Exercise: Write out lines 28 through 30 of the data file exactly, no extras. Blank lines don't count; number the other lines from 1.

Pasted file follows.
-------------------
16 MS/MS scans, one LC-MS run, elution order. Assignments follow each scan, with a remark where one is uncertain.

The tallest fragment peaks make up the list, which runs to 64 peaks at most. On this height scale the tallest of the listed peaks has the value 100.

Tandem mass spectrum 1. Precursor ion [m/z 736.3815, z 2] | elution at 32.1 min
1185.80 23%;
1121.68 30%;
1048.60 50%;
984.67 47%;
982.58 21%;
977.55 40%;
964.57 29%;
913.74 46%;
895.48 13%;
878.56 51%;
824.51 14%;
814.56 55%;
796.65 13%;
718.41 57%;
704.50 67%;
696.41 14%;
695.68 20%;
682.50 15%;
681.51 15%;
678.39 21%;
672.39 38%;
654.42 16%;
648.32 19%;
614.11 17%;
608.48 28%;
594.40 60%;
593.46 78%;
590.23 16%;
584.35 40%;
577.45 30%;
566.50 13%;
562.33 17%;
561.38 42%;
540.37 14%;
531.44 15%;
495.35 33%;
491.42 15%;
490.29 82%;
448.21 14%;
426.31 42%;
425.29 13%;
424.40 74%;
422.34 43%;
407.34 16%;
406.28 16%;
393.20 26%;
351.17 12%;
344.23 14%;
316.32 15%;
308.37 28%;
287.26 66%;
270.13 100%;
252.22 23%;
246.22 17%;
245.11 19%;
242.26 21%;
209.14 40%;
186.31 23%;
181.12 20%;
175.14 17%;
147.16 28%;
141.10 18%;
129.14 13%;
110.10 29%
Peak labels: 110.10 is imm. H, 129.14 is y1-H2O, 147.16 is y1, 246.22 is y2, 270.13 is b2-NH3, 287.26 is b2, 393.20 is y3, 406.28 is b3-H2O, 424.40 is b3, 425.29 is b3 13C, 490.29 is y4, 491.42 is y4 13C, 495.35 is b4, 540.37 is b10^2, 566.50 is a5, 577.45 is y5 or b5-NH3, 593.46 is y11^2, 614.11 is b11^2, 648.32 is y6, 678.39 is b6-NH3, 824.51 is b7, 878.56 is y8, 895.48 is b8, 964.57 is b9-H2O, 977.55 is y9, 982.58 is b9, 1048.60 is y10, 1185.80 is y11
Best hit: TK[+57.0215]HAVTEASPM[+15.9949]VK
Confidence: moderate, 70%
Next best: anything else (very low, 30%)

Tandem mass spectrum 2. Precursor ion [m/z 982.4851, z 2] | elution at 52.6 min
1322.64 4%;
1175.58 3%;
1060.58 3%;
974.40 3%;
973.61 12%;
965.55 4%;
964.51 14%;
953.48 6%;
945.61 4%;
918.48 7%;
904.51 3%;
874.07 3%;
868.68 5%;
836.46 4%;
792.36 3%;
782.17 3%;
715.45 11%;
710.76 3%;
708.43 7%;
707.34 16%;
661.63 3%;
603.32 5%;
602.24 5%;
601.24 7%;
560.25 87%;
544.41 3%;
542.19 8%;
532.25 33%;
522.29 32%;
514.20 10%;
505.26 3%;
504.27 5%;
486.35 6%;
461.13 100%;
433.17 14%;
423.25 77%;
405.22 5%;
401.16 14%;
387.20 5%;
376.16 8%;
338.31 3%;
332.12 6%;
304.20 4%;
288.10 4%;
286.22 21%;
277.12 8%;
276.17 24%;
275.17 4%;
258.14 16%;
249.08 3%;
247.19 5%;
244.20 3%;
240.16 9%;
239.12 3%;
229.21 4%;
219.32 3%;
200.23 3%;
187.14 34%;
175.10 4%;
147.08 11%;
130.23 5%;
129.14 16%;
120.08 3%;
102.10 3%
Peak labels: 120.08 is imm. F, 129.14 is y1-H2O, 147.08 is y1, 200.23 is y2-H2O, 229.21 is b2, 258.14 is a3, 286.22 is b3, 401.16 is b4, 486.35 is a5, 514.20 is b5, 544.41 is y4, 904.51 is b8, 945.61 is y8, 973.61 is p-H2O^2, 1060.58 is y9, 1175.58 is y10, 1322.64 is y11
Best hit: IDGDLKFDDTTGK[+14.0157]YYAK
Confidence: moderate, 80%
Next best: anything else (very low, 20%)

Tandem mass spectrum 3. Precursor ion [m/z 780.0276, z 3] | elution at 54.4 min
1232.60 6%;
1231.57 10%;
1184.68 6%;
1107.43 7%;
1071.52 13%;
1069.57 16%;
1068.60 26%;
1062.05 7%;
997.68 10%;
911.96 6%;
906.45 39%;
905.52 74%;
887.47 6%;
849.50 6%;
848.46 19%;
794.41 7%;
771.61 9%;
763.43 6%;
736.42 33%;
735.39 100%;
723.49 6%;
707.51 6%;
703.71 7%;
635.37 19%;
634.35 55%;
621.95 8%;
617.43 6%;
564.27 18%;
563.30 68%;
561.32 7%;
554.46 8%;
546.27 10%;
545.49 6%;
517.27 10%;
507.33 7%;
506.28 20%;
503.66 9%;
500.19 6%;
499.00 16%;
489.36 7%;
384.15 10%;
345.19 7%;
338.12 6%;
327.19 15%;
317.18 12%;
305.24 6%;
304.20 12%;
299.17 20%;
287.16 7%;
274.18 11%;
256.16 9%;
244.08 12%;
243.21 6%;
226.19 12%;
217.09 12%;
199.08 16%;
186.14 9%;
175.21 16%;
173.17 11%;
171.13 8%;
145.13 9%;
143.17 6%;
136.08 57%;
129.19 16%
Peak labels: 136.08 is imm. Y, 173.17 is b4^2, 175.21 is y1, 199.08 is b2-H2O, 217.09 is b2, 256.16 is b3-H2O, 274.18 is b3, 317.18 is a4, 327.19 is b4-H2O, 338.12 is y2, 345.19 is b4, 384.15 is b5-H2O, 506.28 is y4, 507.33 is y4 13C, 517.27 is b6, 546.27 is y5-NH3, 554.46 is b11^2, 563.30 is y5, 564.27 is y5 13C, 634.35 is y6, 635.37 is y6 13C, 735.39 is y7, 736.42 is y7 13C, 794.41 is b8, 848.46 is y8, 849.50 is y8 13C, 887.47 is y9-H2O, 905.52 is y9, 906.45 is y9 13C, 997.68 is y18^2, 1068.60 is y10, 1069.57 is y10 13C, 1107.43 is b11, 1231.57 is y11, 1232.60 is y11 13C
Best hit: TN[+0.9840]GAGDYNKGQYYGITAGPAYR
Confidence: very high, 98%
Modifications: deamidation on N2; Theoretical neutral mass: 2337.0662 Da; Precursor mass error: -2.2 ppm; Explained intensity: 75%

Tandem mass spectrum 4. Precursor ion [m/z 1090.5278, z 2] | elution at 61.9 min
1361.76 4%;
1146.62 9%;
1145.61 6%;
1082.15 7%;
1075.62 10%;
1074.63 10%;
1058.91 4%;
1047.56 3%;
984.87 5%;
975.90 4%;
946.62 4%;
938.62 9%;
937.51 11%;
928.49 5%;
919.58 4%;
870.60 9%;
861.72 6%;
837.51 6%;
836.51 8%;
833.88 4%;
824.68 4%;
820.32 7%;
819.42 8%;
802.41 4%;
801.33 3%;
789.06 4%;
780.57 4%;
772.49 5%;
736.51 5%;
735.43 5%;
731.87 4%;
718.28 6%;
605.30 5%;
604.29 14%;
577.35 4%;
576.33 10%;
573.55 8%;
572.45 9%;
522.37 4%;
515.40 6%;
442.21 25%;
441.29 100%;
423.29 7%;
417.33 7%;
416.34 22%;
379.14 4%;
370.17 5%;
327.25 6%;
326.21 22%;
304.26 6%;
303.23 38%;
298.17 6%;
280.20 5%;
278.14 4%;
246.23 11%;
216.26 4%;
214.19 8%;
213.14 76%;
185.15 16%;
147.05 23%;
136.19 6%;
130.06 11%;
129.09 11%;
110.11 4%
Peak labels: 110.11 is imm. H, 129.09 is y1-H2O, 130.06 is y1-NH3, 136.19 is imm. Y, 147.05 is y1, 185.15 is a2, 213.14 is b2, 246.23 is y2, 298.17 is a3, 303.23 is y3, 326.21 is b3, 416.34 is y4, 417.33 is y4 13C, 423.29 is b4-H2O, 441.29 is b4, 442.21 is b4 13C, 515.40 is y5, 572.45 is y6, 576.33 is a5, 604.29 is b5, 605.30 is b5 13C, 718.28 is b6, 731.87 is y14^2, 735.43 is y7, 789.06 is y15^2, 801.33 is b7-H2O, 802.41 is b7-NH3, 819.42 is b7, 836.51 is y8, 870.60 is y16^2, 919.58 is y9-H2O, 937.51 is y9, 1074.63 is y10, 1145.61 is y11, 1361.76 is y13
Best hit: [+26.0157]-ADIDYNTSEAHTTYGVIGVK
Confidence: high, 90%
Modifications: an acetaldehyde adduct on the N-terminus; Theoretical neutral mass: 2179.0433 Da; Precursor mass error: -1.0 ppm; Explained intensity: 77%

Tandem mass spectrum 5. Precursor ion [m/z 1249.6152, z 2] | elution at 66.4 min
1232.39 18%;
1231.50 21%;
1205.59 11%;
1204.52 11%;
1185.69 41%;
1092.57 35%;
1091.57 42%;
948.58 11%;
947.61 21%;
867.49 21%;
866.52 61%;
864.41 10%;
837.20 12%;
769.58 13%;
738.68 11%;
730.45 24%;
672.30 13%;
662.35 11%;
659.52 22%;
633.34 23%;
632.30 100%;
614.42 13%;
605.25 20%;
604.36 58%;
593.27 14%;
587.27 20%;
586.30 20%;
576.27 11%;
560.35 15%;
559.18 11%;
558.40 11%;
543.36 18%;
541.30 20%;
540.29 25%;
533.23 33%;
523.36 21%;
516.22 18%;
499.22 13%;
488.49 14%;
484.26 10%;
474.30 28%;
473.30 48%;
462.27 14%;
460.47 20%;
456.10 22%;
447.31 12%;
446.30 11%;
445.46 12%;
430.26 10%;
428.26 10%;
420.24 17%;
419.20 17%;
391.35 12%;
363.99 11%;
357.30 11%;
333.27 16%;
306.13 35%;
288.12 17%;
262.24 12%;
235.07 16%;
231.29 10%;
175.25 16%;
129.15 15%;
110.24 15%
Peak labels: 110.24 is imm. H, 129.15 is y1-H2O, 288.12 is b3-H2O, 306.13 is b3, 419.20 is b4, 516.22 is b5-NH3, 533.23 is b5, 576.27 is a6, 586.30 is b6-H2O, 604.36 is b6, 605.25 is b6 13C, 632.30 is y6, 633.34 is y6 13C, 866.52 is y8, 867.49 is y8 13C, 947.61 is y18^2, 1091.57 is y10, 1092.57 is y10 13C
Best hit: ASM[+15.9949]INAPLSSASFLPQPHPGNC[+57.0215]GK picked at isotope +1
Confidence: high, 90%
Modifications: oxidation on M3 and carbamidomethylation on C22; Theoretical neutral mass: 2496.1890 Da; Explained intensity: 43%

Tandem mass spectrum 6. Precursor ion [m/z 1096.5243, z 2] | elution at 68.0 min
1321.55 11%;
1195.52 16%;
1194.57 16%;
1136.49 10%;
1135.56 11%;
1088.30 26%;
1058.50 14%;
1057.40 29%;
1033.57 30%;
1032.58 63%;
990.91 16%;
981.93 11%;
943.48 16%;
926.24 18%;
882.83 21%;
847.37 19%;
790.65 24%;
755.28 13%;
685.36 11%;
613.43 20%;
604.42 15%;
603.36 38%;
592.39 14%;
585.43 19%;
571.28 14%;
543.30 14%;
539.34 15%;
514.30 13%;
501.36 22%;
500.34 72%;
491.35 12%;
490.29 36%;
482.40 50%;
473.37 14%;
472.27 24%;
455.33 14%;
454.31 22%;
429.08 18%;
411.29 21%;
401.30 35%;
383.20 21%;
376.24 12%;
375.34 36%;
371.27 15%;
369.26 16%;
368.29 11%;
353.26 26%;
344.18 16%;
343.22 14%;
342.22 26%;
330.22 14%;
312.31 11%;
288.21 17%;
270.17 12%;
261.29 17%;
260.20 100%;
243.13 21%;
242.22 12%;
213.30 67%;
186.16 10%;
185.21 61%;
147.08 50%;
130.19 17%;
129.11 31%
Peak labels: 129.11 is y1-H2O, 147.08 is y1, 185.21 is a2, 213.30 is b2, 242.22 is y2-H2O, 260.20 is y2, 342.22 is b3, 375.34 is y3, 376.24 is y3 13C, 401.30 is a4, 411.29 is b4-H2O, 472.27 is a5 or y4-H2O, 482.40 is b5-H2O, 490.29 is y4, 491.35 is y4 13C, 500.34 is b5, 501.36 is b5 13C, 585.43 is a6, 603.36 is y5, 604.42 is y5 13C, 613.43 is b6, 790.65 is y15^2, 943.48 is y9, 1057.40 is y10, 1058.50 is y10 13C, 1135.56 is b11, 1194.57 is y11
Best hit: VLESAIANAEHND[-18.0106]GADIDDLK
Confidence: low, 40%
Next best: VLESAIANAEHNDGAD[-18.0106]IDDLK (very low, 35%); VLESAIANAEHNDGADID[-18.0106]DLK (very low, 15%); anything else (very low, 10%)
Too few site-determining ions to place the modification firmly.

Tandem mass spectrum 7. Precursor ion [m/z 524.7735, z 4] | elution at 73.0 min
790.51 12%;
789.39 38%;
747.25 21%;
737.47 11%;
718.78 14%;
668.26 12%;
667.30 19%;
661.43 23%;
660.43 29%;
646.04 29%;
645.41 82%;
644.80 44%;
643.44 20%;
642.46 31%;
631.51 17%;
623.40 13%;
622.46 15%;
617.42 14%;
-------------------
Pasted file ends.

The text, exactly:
608.48 28%;
594.40 60%;
593.46 78%;